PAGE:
How do you balance mental health and work on a day-to-day basis?
It’s as much of a job as my actual job! It’s an every single day check-in. I’m really lucky to work in an environment and with colleagues who have ongoing and open discourse about mental health, so I feel empowered to take stock in my mental health often. So many of my colleagues go to therapy, so it’s not weird to take an hour away to go to the doctor or leave to pick up my medicine or whatever I need to do. This wasn’t always the case for me, but I still had to be very open with my employer about what I needed to maintain my mental health. I make it a priority almost everyday.
Is it normal to not feel qualified for a position you’ve been offered?
Are you kidding!? Imposter Syndrome is a VERY real thing! When Matt sent me my offer letter, I freaked out and immediately felt like I couldn’t do the job. I had to remind myself that I’m good at what at I do and that I deserved the position.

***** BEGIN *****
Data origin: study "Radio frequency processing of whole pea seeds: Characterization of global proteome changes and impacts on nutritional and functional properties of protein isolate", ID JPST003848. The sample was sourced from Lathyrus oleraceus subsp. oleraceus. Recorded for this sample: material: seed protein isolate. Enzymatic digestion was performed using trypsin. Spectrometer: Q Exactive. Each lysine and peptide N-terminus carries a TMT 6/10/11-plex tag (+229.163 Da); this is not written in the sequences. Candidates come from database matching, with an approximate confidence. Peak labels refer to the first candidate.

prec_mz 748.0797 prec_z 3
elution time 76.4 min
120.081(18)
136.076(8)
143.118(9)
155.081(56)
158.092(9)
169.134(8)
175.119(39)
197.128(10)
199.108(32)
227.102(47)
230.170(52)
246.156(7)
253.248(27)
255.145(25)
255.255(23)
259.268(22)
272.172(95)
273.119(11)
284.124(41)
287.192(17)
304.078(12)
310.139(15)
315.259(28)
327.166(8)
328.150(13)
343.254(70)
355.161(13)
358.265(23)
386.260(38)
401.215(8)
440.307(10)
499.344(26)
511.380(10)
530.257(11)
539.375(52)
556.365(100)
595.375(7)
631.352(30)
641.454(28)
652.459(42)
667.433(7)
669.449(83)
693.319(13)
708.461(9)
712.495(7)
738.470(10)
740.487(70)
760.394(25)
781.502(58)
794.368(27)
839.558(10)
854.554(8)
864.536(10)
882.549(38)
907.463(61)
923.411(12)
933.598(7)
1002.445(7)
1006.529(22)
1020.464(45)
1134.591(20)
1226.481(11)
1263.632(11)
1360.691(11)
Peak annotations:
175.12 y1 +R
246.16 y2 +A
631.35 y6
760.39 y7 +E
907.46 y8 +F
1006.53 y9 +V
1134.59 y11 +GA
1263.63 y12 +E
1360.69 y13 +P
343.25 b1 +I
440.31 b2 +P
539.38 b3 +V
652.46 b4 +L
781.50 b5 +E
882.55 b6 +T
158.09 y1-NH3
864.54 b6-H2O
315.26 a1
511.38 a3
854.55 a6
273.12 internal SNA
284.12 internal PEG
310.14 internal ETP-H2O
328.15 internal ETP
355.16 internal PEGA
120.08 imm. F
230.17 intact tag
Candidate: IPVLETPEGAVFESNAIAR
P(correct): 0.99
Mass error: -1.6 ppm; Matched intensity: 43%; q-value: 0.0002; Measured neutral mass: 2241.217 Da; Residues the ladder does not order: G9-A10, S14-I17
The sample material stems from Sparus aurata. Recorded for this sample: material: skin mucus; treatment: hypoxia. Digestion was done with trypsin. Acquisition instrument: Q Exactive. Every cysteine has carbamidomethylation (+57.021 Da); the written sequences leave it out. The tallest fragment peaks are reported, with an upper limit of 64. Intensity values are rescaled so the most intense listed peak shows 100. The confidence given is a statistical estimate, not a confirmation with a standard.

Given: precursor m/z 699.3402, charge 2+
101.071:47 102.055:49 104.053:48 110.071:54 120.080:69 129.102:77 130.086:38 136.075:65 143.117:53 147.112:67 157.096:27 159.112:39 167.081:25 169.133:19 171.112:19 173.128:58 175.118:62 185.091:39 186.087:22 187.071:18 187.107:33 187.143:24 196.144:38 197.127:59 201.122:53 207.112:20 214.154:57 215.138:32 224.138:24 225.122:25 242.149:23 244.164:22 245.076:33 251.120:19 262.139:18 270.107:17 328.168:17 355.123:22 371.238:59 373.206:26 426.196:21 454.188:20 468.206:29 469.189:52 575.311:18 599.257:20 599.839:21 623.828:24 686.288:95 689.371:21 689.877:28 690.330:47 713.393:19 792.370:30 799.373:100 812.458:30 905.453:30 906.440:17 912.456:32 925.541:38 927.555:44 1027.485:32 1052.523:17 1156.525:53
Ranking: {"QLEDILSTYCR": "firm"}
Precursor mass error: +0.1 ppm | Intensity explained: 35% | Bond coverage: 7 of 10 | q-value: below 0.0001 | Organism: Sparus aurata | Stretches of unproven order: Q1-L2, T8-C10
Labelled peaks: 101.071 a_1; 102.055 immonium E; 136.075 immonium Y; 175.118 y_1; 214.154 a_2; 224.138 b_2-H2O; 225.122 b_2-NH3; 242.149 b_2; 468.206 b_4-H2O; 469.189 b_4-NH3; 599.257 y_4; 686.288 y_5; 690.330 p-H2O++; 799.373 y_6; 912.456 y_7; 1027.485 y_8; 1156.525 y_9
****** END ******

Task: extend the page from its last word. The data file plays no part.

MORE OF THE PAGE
How do I network??
I’ve always been god awful at networking, because I can be painfully shy in those sort of situations, likely because of me feeling like, sometimes, I have no clue what I’m talking about. That said, I look to network laterally. It takes the pressure off and I’ve come across some truly great opportunities from people who are my contemporaries as opposed to me trying to network with the CEO of a brand who is not as engaged and doesn’t really have any opportunities to offer me because they’re so removed from those pipelines.
Feature image by Edith Young.